Google touts wireless access in emerging markets, report says
Google has reportedly launched an expansive effort to bring wireless networks and affordable computing to emerging markets such as sub-Saharan Africa and Southeast Asia, moves that could bring the Internet to a further billion people.
The wireless networks would be introduced outside the major cities, where wired connections are not possible, but could also be used to help make the Internet faster in urban centers, according to a report Friday in The Wall Street Journal.
The plan would employ airwaves normally reserved for TV broadcasts, if government regulators allow it. Google has also been experimenting with high-altitude balloons to help carry wireless signals over hundreds of square miles, according to the Journal's report, which cites unnamed sources.
In a sense, the project would have similar goals to Google's efforts to provide faster Internet access to consumers in the U.S. The company wants to provide and improve networks all over, allowing people to access new online services, and in the process helping to expand Google's business.
Google has been in talks with regulators in countries such as South Africa and Kenya about changing the rules to make use of TV airways, the report says. The signals use lower frequencies than some cellular networks, allowing them to be transmitted more easily through physical obstacles like buildings and across wider distances.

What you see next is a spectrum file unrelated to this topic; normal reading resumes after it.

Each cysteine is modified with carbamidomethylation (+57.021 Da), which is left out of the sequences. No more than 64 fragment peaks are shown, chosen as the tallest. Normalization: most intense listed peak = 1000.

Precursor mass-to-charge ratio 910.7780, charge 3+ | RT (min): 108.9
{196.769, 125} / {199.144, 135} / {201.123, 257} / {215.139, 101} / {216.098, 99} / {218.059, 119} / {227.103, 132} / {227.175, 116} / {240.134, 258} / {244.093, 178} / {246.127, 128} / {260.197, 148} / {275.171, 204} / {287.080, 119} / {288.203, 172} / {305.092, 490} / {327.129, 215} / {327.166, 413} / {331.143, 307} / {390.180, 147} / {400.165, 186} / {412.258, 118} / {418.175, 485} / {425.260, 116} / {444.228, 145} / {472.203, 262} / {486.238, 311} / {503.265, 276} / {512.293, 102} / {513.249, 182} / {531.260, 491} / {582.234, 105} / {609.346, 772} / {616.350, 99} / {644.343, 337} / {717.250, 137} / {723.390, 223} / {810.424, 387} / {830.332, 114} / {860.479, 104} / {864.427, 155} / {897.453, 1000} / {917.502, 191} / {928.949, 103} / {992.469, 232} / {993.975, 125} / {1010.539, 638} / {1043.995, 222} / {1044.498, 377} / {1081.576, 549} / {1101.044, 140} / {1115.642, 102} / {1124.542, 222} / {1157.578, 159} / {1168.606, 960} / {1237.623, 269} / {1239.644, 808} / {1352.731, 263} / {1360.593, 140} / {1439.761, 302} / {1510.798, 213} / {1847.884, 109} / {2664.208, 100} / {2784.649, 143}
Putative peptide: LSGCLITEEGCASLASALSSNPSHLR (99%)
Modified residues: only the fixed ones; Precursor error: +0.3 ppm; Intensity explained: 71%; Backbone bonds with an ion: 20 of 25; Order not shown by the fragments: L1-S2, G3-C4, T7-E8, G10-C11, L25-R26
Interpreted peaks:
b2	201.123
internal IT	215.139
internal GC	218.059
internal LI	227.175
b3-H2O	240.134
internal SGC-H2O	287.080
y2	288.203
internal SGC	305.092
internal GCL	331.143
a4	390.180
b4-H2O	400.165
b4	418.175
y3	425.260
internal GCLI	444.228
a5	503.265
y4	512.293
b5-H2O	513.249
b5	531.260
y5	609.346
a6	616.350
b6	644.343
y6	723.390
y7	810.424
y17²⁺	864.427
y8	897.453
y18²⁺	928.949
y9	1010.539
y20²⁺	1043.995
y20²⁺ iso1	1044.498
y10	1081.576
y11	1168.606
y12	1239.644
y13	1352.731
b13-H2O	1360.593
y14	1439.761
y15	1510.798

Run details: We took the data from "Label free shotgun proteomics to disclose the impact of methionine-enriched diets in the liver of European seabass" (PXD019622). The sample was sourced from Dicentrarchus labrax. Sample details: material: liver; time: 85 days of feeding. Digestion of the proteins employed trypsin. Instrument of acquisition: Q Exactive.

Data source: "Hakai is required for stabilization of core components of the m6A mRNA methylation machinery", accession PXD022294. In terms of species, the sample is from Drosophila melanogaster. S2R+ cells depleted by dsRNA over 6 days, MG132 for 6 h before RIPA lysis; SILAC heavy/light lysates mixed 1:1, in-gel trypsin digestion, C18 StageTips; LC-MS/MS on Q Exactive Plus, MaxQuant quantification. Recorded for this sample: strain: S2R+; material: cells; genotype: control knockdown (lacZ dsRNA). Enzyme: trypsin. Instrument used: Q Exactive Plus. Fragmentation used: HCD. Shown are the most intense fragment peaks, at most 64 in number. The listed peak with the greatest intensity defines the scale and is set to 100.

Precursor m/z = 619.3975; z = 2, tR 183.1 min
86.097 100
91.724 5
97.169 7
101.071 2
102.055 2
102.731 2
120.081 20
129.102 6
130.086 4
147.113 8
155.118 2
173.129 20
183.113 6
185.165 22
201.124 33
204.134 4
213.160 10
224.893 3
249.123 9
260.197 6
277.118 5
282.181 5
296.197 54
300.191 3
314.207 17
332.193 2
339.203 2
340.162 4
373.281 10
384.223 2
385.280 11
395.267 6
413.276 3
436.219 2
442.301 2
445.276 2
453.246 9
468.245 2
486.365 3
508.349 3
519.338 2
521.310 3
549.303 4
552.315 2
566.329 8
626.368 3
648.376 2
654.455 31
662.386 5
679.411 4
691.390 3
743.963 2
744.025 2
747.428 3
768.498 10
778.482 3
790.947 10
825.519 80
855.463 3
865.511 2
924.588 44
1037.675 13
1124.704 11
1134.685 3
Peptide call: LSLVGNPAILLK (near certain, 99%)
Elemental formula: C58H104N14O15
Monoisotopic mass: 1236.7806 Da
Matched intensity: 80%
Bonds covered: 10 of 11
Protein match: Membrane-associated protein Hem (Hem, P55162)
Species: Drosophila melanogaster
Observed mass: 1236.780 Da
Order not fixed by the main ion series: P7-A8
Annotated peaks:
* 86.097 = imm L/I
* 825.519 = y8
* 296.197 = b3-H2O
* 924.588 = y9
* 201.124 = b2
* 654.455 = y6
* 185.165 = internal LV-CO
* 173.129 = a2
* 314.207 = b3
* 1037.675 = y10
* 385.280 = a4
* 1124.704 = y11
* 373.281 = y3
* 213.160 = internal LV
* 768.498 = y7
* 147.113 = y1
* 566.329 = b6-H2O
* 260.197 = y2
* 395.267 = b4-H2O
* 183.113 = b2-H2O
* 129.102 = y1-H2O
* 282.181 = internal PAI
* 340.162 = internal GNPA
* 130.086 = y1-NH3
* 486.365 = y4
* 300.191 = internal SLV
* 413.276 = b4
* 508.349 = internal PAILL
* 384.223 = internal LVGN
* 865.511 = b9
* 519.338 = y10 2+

The effort also involves working with partners on microprocessors and low-cost Android smartphones to work on the network, the paper said.
Google plans to work with local companies in emerging markets to build out the networks and formulate business models to support them, the report said. It wasn't clear if Google had already lined up such partnerships.
Google couldn't immediately be reached for comment, and the Journal said Google had declined to comment on its report.
If the plans come to fruition, they would align with comments made by Google CEO Larry Page during the company's I/O conference last week. A willingness to experiment and try out big, new ideas were common themes.
"We should be building great things that don't exist," he said during a surprise appearance and Q&A session at Google I/O.
In the U.S., Google is working to provide high-speed Internet access through its Fiber project. The system is in place in Kansas City; future plans including wiring Austin, Texas; and Provo, Utah.